Ag Policy Blog

Senate Bill Would Provide Tax Relief for Bankrupt Farmers

Chris Clayton
By  Chris Clayton , DTN Ag Policy Editor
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From DTN's Washington Insider column

Tax relief for family farmers in bankruptcy is the subject of bipartisan legislation introduced in the Senate, a proposal described as a “game changer” for those kinds of cases.

The Family Farmer Bankruptcy Clarification Act of 2017 (S. 1237) aims to “correct” a 2012 Supreme Court ruling on Chapter 12, said Sen. Chuck Grassley, R-Iowa, introduced the measure in the Senate May 25 with Sen. Al Franken, D-Minn.

Chapter 12 of the Bankruptcy Code is designed to protect family farmers and family fishermen with a regular income. The debtors are afforded protection from creditors while they make payments under a plan to repay all or a portion of their debts over a three- to five-year period.

Specifically, the proposed bill would help farmers sell a portion of their land to help fund their reorganization and stay in business despite being levied with a large capital gains bill. The act would change how those capital gains taxes are treated. Instead of being a priority claim that would have to be satisfied in full before unsecured creditors receive payments, the capital gains would be treated as another general unsecured claim.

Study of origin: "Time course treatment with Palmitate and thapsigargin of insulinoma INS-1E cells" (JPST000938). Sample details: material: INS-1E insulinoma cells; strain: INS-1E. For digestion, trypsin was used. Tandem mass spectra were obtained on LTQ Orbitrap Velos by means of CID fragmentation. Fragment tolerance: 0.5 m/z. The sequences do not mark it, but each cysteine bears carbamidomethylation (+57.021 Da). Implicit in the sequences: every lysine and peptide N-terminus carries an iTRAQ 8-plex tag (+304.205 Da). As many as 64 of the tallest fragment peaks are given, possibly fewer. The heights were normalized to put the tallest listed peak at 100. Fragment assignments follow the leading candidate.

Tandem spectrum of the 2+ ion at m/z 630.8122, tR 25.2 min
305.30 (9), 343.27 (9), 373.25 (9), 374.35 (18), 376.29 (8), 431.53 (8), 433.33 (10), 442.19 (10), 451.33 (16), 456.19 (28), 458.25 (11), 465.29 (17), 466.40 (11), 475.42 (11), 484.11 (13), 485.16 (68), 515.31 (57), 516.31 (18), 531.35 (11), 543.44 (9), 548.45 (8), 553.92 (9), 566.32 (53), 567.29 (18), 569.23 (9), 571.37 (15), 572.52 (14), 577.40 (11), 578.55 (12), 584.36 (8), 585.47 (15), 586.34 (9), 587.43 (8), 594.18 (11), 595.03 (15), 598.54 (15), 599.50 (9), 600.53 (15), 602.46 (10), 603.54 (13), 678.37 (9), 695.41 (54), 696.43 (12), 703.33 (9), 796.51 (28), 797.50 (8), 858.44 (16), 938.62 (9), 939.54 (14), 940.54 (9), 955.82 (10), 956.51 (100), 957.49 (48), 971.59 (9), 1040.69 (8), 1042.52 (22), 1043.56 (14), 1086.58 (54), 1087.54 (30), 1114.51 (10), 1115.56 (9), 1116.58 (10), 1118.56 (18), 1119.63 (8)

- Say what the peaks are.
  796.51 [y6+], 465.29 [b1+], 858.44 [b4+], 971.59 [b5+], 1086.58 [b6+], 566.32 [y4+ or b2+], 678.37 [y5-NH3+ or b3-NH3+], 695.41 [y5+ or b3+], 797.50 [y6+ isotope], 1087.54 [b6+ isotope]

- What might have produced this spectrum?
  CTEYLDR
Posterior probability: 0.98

The measure would vastly alter the landscape of small farm bankruptcy cases, according to lawyers. “In many cases, those capital gains taxes would force the debtors to quit farming altogether,” Carol Dunbar told Bloomberg BNA in a June 5 email about the law in its current state. Dunbar has been a Chapter 12 trustee in Iowa since the chapter's inception in 1986.

Still, the bill doesn't seem to touch on the debt limit issues with Chapter 12 that have caused more farmers to no longer qualify under the chapter. The debt limit allowed for Chapter 12 caps total debts on the farm at $4,031,150.

While heartening to farmers, the bill's prospects are unclear as standalone legislation. Similar bills introduced in the Senate over the past few years have died in committee. Still, the Senate Judiciary Committee plans hearings -- Grassley is the panel chairman.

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